Trump victory sends markets haywire, extending the rise in country risk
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Euromoney Country Risk

Trump victory sends markets haywire, extending the rise in country risk

Investor risk has been rising this year with fears over Brexit, China, the oil price slump, eurozone debts and global conflict weighing heavily on portfolio decision-making. The shock impact of the Republican victory has made the picture even murkier and sent assets into a tailspin.

Donald Trump fire-600

Eight years on from the global banking crisis, and six years since the sovereign debt aftershock, global risk investor risks are heightening as the political shocks keep on occurring.

No fewer than 97 of the 186 countries included in Euromoney’s country risk survey have become riskier this year – their scores falling on a range of concerns, one of which has been the uncertainty of the US elections, so soon after the UK’s decision to leave the European Union.

The US, lying 15th in Euromoney’s global risk rankings, has seen its score flag, and is one of many large investor markets flinching in response to geopolitical developments, policymaking uncertainty and other concerns a Donald Trump presidency might bring.

The financial markets are in a panic as ‘false-betting’ positions are unwound, after an extended period of increased risk, with questions arising over what a Trump presidency will mean, for the US, Europe and the world.

The markets will be eyeing closely every move, his choice of advisers and ministers, and for any clarity on his political and economic agenda.

His victory, following Brexit, gives a sense of the anti-establishment populism affecting the world, which has been contributing to the rise in political risk.

That might increase the prospect of the populist-right winning elections across Europe, and causing the European Union to fragment.

Warning signs

However, no one can say they weren’t warned.

The mean-average political risk score for all 186 countries in Euromoney’s survey has been on a perceptible decline since 2012 – where a lower score equates to higher risk.

Policymaking implications and the effect this all has on confidence mean that economic risk has followed a broadly similar trend.

This, at a time when commodity prices are depressed and conflict is raging in the Middle East, putting governments under pressure from the fiscal squeeze.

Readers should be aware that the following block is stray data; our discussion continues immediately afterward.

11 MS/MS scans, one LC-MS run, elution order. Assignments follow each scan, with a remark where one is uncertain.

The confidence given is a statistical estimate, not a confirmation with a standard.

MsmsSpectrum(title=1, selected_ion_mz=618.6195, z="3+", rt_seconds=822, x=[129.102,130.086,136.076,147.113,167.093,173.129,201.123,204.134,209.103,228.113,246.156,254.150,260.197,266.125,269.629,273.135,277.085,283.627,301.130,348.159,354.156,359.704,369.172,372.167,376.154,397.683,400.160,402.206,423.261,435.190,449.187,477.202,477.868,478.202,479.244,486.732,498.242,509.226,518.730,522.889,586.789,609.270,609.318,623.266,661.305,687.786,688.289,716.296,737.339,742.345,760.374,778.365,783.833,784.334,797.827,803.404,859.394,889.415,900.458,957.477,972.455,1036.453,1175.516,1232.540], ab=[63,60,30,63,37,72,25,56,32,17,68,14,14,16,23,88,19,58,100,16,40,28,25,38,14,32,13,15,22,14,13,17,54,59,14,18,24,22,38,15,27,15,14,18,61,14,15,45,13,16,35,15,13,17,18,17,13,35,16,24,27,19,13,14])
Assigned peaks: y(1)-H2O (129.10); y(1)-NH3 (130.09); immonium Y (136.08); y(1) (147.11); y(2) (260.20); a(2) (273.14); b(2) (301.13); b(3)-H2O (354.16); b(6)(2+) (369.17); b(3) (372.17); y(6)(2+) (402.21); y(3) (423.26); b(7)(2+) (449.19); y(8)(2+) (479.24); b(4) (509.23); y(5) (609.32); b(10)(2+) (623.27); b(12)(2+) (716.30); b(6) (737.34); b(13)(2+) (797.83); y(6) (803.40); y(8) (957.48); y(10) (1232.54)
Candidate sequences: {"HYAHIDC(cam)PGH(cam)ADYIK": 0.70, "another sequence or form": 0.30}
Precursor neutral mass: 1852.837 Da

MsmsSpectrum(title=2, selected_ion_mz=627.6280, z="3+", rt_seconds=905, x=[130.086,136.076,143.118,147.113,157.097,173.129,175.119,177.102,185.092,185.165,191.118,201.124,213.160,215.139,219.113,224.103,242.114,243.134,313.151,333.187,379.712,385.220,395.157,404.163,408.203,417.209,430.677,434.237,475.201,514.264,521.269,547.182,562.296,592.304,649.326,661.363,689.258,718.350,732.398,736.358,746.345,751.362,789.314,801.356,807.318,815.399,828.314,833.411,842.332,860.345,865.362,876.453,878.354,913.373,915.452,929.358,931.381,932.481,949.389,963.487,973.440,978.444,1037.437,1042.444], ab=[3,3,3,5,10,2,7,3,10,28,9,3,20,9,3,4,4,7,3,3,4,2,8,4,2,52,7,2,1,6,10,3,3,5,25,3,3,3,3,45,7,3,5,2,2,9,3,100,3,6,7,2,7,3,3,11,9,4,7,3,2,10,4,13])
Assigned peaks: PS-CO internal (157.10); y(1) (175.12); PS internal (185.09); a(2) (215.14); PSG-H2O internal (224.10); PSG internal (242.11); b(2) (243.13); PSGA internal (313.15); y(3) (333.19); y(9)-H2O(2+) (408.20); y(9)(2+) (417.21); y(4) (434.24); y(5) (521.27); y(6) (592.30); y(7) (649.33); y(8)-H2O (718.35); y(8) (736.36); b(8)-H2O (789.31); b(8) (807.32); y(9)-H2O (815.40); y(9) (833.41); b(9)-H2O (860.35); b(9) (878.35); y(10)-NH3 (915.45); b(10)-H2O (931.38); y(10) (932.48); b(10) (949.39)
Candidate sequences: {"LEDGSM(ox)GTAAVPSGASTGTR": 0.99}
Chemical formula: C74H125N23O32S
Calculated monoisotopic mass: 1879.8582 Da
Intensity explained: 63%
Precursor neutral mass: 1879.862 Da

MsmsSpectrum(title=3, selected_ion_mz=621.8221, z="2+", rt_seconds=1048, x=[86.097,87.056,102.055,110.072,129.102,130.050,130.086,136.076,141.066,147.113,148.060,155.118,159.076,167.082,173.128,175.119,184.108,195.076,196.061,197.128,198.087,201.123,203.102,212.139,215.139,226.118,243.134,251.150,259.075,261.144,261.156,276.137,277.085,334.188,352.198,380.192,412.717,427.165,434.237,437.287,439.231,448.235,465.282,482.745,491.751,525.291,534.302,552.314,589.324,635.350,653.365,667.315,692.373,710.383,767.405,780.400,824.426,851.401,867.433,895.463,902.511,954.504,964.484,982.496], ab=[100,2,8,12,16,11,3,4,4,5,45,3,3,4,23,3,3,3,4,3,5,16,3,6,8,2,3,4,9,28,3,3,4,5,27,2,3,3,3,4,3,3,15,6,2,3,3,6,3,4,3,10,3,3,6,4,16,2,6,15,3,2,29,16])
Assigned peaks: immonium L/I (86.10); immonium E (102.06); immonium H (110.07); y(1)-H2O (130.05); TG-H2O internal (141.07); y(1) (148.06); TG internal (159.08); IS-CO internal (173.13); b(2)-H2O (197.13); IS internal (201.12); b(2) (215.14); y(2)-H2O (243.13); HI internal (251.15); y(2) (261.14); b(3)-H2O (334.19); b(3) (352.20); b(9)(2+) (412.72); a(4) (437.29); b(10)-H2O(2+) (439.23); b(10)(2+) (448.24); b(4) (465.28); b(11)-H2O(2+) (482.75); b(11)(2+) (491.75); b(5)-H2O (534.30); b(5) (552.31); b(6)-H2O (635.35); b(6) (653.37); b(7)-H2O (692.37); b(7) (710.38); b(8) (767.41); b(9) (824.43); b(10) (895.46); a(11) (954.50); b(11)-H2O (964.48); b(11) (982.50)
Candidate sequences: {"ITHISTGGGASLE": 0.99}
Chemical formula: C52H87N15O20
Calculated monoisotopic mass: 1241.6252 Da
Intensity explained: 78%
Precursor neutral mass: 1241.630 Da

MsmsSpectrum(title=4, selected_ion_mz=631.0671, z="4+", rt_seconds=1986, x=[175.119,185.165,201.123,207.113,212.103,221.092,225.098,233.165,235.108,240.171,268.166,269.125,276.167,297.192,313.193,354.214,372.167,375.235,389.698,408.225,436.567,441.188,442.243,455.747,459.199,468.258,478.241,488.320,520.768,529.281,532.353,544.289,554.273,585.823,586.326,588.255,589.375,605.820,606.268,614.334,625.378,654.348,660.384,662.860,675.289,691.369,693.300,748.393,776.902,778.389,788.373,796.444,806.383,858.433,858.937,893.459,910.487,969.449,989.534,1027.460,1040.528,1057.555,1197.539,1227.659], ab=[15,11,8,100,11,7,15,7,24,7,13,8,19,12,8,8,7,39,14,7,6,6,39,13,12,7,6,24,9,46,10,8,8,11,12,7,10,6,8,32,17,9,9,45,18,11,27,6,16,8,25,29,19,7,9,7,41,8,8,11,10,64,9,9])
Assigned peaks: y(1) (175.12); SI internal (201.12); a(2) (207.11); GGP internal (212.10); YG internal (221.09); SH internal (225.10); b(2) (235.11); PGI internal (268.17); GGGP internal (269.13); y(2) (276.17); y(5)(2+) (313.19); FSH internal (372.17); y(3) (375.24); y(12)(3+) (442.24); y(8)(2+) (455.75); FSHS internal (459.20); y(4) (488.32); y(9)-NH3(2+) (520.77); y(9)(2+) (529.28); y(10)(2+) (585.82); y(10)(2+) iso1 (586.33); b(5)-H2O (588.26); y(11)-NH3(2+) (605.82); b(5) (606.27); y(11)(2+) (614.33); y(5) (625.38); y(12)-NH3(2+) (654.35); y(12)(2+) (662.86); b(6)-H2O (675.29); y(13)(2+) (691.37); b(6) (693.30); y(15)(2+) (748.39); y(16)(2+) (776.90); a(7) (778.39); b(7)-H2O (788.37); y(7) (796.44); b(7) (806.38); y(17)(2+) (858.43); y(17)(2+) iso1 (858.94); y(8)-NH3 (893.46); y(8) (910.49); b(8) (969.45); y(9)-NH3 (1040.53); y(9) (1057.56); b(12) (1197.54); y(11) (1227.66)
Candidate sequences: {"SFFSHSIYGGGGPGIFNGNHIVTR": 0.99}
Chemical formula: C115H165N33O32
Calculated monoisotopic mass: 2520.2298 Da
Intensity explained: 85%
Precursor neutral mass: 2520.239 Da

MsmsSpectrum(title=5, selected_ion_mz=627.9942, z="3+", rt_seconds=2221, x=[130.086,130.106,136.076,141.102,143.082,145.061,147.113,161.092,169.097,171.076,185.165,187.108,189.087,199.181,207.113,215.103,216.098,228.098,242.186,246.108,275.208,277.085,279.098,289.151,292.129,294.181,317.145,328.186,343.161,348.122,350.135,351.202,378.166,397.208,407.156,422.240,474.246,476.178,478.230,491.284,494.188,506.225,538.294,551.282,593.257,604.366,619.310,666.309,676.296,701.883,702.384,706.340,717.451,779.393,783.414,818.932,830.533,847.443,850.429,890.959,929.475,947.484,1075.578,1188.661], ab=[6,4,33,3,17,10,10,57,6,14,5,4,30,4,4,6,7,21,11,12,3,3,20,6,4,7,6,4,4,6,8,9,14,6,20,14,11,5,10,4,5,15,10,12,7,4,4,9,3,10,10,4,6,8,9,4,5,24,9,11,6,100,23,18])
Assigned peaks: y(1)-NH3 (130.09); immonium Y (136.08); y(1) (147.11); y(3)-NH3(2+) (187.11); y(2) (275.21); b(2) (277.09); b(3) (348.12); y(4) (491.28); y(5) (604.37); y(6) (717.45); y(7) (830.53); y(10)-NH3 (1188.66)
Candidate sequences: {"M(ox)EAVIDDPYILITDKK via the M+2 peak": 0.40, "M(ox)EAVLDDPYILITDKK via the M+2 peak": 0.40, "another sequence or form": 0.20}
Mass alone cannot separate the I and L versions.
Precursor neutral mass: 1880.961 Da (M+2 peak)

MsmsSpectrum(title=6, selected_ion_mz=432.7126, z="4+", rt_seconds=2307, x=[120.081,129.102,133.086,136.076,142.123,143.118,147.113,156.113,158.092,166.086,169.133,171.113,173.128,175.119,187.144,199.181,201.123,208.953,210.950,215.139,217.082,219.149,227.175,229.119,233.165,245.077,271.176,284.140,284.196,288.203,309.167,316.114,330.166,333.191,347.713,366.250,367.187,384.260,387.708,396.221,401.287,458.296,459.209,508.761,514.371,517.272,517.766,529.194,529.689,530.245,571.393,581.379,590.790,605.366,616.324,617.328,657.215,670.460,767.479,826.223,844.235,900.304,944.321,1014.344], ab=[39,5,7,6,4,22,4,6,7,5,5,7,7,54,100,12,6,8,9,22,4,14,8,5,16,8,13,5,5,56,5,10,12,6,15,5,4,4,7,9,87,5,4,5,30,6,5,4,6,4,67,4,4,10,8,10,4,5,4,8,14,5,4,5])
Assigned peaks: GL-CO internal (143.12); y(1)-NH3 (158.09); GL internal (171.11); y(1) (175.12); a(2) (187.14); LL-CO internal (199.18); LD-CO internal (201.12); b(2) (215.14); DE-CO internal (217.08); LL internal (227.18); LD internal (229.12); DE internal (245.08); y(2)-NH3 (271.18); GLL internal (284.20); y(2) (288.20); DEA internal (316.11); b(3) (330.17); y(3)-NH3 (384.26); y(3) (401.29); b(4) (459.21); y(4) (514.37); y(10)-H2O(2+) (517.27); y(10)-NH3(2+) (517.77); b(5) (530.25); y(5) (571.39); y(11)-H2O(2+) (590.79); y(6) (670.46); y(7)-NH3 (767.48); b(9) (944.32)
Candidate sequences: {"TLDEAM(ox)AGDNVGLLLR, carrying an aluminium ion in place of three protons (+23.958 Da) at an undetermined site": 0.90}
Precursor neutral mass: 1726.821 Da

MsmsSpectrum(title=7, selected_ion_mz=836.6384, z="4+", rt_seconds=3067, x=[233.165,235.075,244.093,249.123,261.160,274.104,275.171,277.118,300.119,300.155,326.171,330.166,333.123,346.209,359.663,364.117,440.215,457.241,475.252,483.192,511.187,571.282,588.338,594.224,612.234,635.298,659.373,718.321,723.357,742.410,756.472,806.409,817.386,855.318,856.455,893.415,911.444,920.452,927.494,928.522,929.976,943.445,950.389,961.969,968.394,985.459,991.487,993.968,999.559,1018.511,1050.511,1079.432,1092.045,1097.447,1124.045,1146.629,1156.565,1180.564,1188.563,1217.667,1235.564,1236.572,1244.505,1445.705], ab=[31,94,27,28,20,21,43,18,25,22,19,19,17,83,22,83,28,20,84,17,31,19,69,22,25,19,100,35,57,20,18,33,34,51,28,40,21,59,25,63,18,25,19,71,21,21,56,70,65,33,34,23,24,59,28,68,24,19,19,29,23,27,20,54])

Major commodity producers, including Nigeria, Congo Republic and Azerbaijan – adjusting to the fiscal realities of persistently low oil prices – have seen large falls in their risk scores.

So, too, have Brazil, China and Turkey, alongside many others where the economic risks are compounded by the political threats – among them are Italy, Poland and the UK.

As ECR stated only last month: “[With] a referendum looming in Italy, elections in the US and Europe to come, not to mention frail banks and several countries mired in difficulties, it might be the calm before another global storm.”

ECR contributors have their say

Economists taking part in the survey are taking stock of what it all means.

Among the initial reactions:

Handelsbanken economists say: “Trump’s political agenda is revolutionary. He has been relatively consistent on three major issues: he is against immigration, wants to implement high tariffs on imports from Mexico and China, and plans to carry out large tax reductions.”

Mexico’s risk score had been improving, but the peso has fallen sharply and economists are likely to revisit this. China was already struggling for a convincing message as concerns over its economic growth trajectory and rising debts questioned its safety.

And from Commerzbank: “For the markets, Trump’s victory is a far bigger problem than Brexit.”

Big tax cuts and more money for defence “would imply an increase in the budget deficit by around 2% of GDP per year”.

On foreign policy: “A president Trump will weaken Nato, and this could entice Russia to stoke new conflicts in Europe. This is a considerable risk.”

Hold onto your hats… 2017 could prove to be a bumpy ride.

This article was originally published by ECR. To find out more, register for a free trial at Euromoney Country Risk.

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